Wednesday, November 16, 2005

'America's future is stuck overseas'

Stuart Anderson has an interesting op-ed in the New York Times, presenting a strong argument in favour of getting more foreign students into American universities.

... [W]ithout international students, certain science and engineering programs could not be offered at many American universities, because the foreign students populate classes and serve as teaching assistants. They also go on to supply faculty for those programs. About one-third of America's engineering professors are foreign-born.

Some of you have probably seen the latest statistics [link via Reuben] about the presence of foreign students in the US. There has been a steady decline since 9/11 that has made presidents of American universities sit up and take notice. Sometime last year, they asked for [sorry, no link!] a relaxation of visa policies (this year, there has certainly been an improvement in the visa procedures, and successful visa applications).

This op-ed, on the other hand, points out some of the other difficulties faced by foreign students once they get there for higher studies. In other words, visa procedures may have been the first trigger, but the current problems have been a result of many causes.


  1. Anonymous said...

    Stuart Anderson (the author of the Op Ed article) has not thought through the long term issues.

    Improving the visa process will only act as a band-aid on the problem of too few engineers. The process should be improved, and as an immigrant, I would not advocate an isolationist policy. However, improving the visa process does not address the underlying problem.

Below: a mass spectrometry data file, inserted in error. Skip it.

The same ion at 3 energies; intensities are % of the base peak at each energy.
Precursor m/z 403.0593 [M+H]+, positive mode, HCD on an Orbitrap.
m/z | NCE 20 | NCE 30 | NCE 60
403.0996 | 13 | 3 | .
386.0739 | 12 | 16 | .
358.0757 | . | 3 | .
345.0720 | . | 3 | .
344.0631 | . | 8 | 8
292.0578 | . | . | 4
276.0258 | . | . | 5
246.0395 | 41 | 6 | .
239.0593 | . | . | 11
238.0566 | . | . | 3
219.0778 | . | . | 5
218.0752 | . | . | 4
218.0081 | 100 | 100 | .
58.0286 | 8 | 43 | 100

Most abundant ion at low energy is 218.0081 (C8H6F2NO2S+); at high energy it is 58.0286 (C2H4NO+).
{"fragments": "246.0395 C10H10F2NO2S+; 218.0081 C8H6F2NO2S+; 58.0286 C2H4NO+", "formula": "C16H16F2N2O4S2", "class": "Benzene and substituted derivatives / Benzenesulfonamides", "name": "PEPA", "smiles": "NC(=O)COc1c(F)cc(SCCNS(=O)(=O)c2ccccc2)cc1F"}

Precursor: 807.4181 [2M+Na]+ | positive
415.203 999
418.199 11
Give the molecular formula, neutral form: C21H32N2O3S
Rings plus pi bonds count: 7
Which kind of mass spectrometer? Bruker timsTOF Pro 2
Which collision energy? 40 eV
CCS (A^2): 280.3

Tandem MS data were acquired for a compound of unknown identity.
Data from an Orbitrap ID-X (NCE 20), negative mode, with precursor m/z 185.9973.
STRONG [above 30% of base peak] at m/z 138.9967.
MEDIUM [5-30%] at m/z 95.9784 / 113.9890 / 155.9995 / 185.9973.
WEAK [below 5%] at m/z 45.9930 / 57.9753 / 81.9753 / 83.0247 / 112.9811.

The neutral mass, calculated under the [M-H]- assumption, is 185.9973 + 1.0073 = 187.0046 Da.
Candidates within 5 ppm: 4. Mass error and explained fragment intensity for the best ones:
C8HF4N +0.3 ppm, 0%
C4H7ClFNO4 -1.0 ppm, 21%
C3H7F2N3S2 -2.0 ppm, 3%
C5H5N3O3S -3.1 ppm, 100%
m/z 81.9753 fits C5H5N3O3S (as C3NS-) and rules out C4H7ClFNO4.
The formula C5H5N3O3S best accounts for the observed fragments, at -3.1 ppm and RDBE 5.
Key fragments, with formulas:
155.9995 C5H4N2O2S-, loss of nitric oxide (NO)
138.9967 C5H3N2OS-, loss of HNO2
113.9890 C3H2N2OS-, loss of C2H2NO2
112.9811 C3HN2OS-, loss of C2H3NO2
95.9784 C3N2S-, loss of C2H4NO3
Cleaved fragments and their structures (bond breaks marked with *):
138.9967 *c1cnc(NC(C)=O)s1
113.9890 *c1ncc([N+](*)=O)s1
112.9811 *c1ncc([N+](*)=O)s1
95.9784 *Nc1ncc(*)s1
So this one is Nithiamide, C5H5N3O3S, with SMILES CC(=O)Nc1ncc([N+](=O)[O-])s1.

Why do so american-born students choose engineering? And why so few in graduate school?

    The article mentions that some of the reduction is due to other countries competing for students. Some is due to the improvement in other economies.

    What is the USA going to do when we are no longer the place to go? Will the US economy end up in the toilet?

    I saw many Indians choose to leave the USA and return to India, even before 9/11. It is unnerving that so much of our economy might be resting on immigrants who can easily leave... especially when looking at an administration that seems bent on alienating anyone who doesn't fit their mold.

  2. Abi said...

    Anon: Thank you for voicing some concerns from the point of view of the US citizens. Unfortunately, I don't know the answers to your questions.

    I can tell you one thing, though; there may be other centres that are becoming attractive for higher education, but the US still remains (in spite of all the roadblocks that have been placed the US government since 9/11) the destination of choice for most Indians.